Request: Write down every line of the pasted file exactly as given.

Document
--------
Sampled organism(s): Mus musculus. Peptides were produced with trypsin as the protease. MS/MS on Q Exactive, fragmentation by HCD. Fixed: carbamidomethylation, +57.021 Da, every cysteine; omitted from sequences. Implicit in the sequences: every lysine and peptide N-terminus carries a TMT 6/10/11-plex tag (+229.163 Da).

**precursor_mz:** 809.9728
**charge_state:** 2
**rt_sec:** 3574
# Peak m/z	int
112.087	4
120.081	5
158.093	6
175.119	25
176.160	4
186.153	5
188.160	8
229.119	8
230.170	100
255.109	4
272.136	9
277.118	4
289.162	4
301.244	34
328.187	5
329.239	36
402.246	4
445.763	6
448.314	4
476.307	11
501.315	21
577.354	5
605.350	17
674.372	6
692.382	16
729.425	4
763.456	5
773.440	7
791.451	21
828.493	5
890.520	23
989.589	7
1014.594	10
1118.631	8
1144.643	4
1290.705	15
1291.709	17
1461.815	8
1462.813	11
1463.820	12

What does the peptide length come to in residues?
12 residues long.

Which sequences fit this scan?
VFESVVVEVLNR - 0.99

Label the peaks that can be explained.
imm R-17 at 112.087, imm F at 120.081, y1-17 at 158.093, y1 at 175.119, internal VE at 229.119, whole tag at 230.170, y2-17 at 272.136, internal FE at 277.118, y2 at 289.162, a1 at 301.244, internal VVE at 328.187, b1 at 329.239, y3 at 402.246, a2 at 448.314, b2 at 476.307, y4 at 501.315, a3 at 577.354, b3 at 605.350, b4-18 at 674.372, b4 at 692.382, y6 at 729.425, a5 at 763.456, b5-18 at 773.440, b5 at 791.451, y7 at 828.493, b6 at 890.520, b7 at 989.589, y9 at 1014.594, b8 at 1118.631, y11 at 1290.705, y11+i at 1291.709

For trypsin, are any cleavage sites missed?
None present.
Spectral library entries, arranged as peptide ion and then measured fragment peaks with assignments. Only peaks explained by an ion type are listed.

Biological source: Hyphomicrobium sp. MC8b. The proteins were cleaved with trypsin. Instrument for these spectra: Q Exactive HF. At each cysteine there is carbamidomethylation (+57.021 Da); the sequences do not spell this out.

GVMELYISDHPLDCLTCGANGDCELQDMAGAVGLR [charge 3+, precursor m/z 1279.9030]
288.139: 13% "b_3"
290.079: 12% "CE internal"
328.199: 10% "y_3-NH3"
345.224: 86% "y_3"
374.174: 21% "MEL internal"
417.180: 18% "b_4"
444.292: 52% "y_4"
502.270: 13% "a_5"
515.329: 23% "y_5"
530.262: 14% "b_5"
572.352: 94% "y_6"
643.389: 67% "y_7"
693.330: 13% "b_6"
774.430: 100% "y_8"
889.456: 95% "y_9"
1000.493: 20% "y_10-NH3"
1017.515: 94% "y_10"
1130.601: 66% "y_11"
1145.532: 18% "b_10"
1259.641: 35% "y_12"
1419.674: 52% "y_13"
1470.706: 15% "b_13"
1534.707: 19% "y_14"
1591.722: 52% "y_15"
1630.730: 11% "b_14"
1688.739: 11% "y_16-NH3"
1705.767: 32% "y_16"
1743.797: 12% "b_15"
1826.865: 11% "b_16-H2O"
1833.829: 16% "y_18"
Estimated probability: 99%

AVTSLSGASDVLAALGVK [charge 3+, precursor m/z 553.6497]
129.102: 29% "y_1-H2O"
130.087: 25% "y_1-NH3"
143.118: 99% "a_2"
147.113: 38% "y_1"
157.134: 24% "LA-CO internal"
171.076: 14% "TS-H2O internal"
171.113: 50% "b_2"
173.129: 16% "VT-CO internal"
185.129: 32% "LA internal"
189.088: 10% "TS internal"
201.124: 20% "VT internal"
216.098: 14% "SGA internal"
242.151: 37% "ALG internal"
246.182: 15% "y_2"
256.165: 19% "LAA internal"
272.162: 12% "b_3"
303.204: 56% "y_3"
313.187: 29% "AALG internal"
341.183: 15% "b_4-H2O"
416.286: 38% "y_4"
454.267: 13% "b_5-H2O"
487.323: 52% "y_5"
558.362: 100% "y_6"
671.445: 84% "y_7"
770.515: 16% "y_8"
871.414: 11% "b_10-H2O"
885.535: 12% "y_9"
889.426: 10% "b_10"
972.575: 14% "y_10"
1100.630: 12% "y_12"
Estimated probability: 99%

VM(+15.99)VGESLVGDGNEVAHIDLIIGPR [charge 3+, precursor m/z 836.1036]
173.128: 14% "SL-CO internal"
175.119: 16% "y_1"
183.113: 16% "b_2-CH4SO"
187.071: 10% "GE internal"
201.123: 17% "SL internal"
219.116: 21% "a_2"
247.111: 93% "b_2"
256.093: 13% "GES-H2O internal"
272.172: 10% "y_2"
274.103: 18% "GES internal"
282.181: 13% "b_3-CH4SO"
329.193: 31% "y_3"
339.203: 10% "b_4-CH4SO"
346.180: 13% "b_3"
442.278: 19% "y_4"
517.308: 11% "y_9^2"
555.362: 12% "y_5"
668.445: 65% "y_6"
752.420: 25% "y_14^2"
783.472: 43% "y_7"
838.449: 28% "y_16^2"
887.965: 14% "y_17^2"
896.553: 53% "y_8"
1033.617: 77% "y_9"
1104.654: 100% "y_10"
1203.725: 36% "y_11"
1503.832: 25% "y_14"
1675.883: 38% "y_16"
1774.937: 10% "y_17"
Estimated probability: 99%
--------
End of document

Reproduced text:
Sampled organism(s): Mus musculus. Peptides were produced with trypsin as the protease. MS/MS on Q Exactive, fragmentation by HCD. Fixed: carbamidomethylation, +57.021 Da, every cysteine; omitted from sequences. Implicit in the sequences: every lysine and peptide N-terminus carries a TMT 6/10/11-plex tag (+229.163 Da).

**precursor_mz:** 809.9728
**charge_state:** 2
**rt_sec:** 3574
# Peak m/z	int
112.087	4
120.081	5
158.093	6
175.119	25
176.160	4
186.153	5
188.160	8
229.119	8
230.170	100
255.109	4
272.136	9
277.118	4
289.162	4
301.244	34
328.187	5
329.239	36
402.246	4
445.763	6
448.314	4
476.307	11
501.315	21
577.354	5
605.350	17
674.372	6
692.382	16
729.425	4
763.456	5
773.440	7
791.451	21
828.493	5
890.520	23
989.589	7
1014.594	10
1118.631	8
1144.643	4
1290.705	15
1291.709	17
1461.815	8
1462.813	11
1463.820	12

What does the peptide length come to in residues?
12 residues long.

Which sequences fit this scan?
VFESVVVEVLNR - 0.99

Label the peaks that can be explained.
imm R-17 at 112.087, imm F at 120.081, y1-17 at 158.093, y1 at 175.119, internal VE at 229.119, whole tag at 230.170, y2-17 at 272.136, internal FE at 277.118, y2 at 289.162, a1 at 301.244, internal VVE at 328.187, b1 at 329.239, y3 at 402.246, a2 at 448.314, b2 at 476.307, y4 at 501.315, a3 at 577.354, b3 at 605.350, b4-18 at 674.372, b4 at 692.382, y6 at 729.425, a5 at 763.456, b5-18 at 773.440, b5 at 791.451, y7 at 828.493, b6 at 890.520, b7 at 989.589, y9 at 1014.594, b8 at 1118.631, y11 at 1290.705, y11+i at 1291.709

For trypsin, are any cleavage sites missed?
None present.
Spectral library entries, arranged as peptide ion and then measured fragment peaks with assignments. Only peaks explained by an ion type are listed.

Biological source: Hyphomicrobium sp. MC8b. The proteins were cleaved with trypsin. Instrument for these spectra: Q Exactive HF. At each cysteine there is carbamidomethylation (+57.021 Da); the sequences do not spell this out.

GVMELYISDHPLDCLTCGANGDCELQDMAGAVGLR [charge 3+, precursor m/z 1279.9030]
288.139: 13% "b_3"
290.079: 12% "CE internal"
328.199: 10% "y_3-NH3"
345.224: 86% "y_3"
374.174: 21% "MEL internal"
417.180: 18% "b_4"
444.292: 52% "y_4"
502.270: 13% "a_5"
515.329: 23% "y_5"
530.262: 14% "b_5"
572.352: 94% "y_6"
643.389: 67% "y_7"
693.330: 13% "b_6"
774.430: 100% "y_8"
889.456: 95% "y_9"
1000.493: 20% "y_10-NH3"
1017.515: 94% "y_10"
1130.601: 66% "y_11"
1145.532: 18% "b_10"
1259.641: 35% "y_12"
1419.674: 52% "y_13"
1470.706: 15% "b_13"
1534.707: 19% "y_14"
1591.722: 52% "y_15"
1630.730: 11% "b_14"
1688.739: 11% "y_16-NH3"
1705.767: 32% "y_16"
1743.797: 12% "b_15"
1826.865: 11% "b_16-H2O"
1833.829: 16% "y_18"
Estimated probability: 99%

AVTSLSGASDVLAALGVK [charge 3+, precursor m/z 553.6497]
129.102: 29% "y_1-H2O"
130.087: 25% "y_1-NH3"
143.118: 99% "a_2"
147.113: 38% "y_1"
157.134: 24% "LA-CO internal"
171.076: 14% "TS-H2O internal"
171.113: 50% "b_2"
173.129: 16% "VT-CO internal"
185.129: 32% "LA internal"
189.088: 10% "TS internal"
201.124: 20% "VT internal"
216.098: 14% "SGA internal"
242.151: 37% "ALG internal"
246.182: 15% "y_2"
256.165: 19% "LAA internal"
272.162: 12% "b_3"
303.204: 56% "y_3"
313.187: 29% "AALG internal"
341.183: 15% "b_4-H2O"
416.286: 38% "y_4"
454.267: 13% "b_5-H2O"
487.323: 52% "y_5"
558.362: 100% "y_6"
671.445: 84% "y_7"
770.515: 16% "y_8"
871.414: 11% "b_10-H2O"
885.535: 12% "y_9"
889.426: 10% "b_10"
972.575: 14% "y_10"
1100.630: 12% "y_12"
Estimated probability: 99%

VM(+15.99)VGESLVGDGNEVAHIDLIIGPR [charge 3+, precursor m/z 836.1036]
173.128: 14% "SL-CO internal"
175.119: 16% "y_1"
183.113: 16% "b_2-CH4SO"
187.071: 10% "GE internal"
201.123: 17% "SL internal"
219.116: 21% "a_2"
247.111: 93% "b_2"
256.093: 13% "GES-H2O internal"
272.172: 10% "y_2"
274.103: 18% "GES internal"
282.181: 13% "b_3-CH4SO"
329.193: 31% "y_3"
339.203: 10% "b_4-CH4SO"
346.180: 13% "b_3"
442.278: 19% "y_4"
517.308: 11% "y_9^2"
555.362: 12% "y_5"
668.445: 65% "y_6"
752.420: 25% "y_14^2"
783.472: 43% "y_7"
838.449: 28% "y_16^2"
887.965: 14% "y_17^2"
896.553: 53% "y_8"
1033.617: 77% "y_9"
1104.654: 100% "y_10"
1203.725: 36% "y_11"
1503.832: 25% "y_14"
1675.883: 38% "y_16"
1774.937: 10% "y_17"
Estimated probability: 99%